A big time drug dealer Victor Rosa is looking to get out of the game and sees his chance with a big deal and a new friend who happens to be a Wall St. stockbroker. Thinking this will be his chance to go out on top, Victor soon finds out that he has been double crossed and his last option is to get revenge. Written by
Despite its poor box office performance and multitude of bad reviews from major critics, I found the movie to be quite good. John Leguizamo gives a powerful performance, exhibiting that same dramatic power he did in Spike Lee's "Summer of Sam." This is writer/director Franc Reyes' first film, and it's no masterpiece, but he definitely shows signs of talent. Not to mention the film was made on a low budget, yet it's just as effective, if not more, than urban gangster movies twice its budget. The film is flashy, but not too flashy. There is one shot, inspired by John Woo, in which Fat Joe flips a shotgun up in the air and it's played in slow-motion. Moments like that have their charm, "moment" being the key word. Too many scenes like that and you've got yourself the stereotypical, hare-brained, MTV music video disguising as a motion picture ala "Charlie's Angels." Reyes used an interesting lighting technique, making the ghetto scenes appear more golden and the uptown scenes a darker, blue-ish color. In most movies of this type, the ghetto scenes would be much more darkly lit, but Reyes wanted to break from the mold.
The story is predictable, except for one moment at the very end, but at the same time it's inspired and realistic. There are a few contrived, you-asked-for-it moments like Leguizamo's girlfriend catching him cheating on her with Denise Richards, but I didn't make a big fuss out of them. Reyes himself grew up in the South Bronx, so some of the scenes and characters are inspired from his childhood, and that inspiration really shows. Also, I always condone films with predominantly Latin-American casts, whether they're good or bad, because Hispanics are still very much snubbed in the world of media. So this is a film from a real Latin-American perspective, and not the perspective of a white man who did some research on their barrios and starring white actors with cheesy Latin accents (i.e.: Al Pacino in "Scarface").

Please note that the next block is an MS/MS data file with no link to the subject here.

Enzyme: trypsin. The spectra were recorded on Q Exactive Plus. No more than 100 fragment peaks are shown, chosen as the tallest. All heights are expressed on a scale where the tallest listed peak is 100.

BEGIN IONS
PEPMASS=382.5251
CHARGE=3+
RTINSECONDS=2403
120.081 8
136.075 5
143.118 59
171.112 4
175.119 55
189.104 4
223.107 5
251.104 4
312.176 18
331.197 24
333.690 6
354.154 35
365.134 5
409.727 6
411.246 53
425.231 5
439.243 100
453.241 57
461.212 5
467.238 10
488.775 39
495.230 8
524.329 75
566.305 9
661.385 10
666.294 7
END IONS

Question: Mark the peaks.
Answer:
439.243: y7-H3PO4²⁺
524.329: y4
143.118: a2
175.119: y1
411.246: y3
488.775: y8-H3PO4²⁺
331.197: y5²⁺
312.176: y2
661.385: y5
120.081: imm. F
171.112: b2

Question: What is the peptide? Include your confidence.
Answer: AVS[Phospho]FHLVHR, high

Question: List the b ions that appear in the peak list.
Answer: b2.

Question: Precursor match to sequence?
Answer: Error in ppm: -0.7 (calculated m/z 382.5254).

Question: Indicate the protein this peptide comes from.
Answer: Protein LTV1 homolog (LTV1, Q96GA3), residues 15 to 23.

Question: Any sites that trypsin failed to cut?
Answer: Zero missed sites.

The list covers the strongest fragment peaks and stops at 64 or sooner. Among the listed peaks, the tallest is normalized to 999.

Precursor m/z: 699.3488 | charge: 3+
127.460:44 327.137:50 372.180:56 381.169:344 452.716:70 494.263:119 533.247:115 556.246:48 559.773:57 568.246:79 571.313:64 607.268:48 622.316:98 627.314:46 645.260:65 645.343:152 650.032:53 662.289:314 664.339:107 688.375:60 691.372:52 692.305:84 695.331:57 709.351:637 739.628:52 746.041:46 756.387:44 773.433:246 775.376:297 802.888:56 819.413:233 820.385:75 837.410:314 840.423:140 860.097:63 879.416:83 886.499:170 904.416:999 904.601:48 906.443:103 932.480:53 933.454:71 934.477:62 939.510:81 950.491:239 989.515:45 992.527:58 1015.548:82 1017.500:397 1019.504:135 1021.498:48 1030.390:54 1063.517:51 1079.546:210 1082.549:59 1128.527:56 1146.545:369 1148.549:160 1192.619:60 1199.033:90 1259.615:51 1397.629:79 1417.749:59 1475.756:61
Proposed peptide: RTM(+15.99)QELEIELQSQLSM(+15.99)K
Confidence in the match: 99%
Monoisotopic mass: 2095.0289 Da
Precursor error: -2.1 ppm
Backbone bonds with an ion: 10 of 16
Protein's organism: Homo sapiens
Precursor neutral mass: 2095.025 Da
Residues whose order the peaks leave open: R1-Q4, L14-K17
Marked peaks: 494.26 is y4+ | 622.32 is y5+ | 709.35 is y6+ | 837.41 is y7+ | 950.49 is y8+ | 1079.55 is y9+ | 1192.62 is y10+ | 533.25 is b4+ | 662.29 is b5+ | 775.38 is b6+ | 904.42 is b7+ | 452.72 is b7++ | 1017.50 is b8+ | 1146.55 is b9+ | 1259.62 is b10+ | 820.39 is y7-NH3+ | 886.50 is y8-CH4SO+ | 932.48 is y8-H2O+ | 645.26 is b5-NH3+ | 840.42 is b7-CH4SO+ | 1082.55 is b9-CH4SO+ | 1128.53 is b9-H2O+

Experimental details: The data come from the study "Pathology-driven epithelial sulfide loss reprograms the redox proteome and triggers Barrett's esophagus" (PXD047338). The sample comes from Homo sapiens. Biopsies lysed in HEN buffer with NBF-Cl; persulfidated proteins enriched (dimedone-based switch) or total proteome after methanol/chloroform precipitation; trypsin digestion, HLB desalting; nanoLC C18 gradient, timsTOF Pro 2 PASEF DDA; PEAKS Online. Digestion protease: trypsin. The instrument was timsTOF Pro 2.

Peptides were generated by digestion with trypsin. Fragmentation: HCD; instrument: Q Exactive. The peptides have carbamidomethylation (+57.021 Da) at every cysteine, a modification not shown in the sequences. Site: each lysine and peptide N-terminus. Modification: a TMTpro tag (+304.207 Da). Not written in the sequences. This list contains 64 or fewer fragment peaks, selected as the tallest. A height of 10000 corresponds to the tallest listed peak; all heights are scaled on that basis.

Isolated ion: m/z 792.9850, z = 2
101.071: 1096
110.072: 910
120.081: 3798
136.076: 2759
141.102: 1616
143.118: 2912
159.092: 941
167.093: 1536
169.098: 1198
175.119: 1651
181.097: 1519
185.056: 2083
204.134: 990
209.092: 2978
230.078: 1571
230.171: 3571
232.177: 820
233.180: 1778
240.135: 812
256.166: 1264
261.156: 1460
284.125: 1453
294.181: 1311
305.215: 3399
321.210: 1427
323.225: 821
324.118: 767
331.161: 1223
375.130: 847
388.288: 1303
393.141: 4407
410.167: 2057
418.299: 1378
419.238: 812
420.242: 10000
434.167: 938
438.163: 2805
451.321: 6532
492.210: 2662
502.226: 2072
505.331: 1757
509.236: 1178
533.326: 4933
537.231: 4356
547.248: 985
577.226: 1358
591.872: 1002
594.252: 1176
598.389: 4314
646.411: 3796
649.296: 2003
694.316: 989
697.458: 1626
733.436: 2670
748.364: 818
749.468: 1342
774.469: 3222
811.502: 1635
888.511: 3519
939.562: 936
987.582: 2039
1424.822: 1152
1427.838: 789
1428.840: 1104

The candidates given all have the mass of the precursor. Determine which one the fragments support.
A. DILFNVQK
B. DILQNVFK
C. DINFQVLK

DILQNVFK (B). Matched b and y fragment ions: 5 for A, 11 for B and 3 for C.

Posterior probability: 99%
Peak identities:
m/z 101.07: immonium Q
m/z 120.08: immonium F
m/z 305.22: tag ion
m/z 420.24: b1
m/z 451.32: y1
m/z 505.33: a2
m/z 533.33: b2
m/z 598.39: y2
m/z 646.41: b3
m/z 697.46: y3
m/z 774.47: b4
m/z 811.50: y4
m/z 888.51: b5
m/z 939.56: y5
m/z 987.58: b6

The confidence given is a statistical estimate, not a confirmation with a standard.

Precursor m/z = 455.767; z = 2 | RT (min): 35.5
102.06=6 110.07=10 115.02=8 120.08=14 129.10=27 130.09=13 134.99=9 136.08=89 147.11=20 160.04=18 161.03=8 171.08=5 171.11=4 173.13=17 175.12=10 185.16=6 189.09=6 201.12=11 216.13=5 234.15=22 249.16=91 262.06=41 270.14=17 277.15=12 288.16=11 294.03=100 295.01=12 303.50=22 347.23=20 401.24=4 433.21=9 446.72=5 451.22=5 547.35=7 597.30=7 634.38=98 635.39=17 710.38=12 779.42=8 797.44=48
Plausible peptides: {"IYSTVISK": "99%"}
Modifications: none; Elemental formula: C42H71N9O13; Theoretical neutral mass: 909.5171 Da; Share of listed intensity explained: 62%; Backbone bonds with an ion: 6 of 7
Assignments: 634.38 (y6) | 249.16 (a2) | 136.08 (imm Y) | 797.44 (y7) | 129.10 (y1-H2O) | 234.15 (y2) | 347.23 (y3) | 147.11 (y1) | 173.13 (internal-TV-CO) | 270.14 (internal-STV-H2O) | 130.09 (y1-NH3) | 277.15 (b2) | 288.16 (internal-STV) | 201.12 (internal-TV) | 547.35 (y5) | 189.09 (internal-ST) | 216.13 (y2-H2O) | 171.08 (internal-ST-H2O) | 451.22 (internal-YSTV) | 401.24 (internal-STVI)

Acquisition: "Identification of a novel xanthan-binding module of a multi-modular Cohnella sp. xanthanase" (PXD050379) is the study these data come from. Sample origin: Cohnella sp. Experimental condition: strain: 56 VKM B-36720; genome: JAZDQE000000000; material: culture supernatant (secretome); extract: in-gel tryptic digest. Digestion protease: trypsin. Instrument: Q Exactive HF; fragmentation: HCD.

Even though I'm all for minorities getting their art out there, that doesn't mean they have to diss the majorities. What I wasn't too thrilled about was the way the white characters were written. They're portrayed as the usual stuck-up, Armani-wearing fools they are in most films with a cast predominantly consisting of minorities. The climax involves the Peter Skarsgard character yelling out a racial slur. That seemed like a cheap device to elicit huge reactions from the young Hispanics in the audience. And the Denise Richards character is a ditsy floozie. What else is new? However, I've seen worse Caucasian stereotypes in African-American films. At least in this case, the whites weren't complete objects of ridicule.
The only member of the cast who I felt was out of place was Isabella Rossellini, who for some reason just seems like she walked onto the wrong movie set and never seems comfortable with her role. But the rest of the cast is superb. God knows I don't condone rappers venturing into acting, as a general rule, but the rappers who are in the film (Fat Joe and Treach from Naughty By Nature) are effective in their small roles, the key word being "small." If they had more major roles, my opinion would probably be a lot more negative.
"Empire" is a good, solid, well-acted, entertaining, action-packed joyride with great elements of truth. In a way, it's like an inner-city film noir.
My score: 7 (out of 10)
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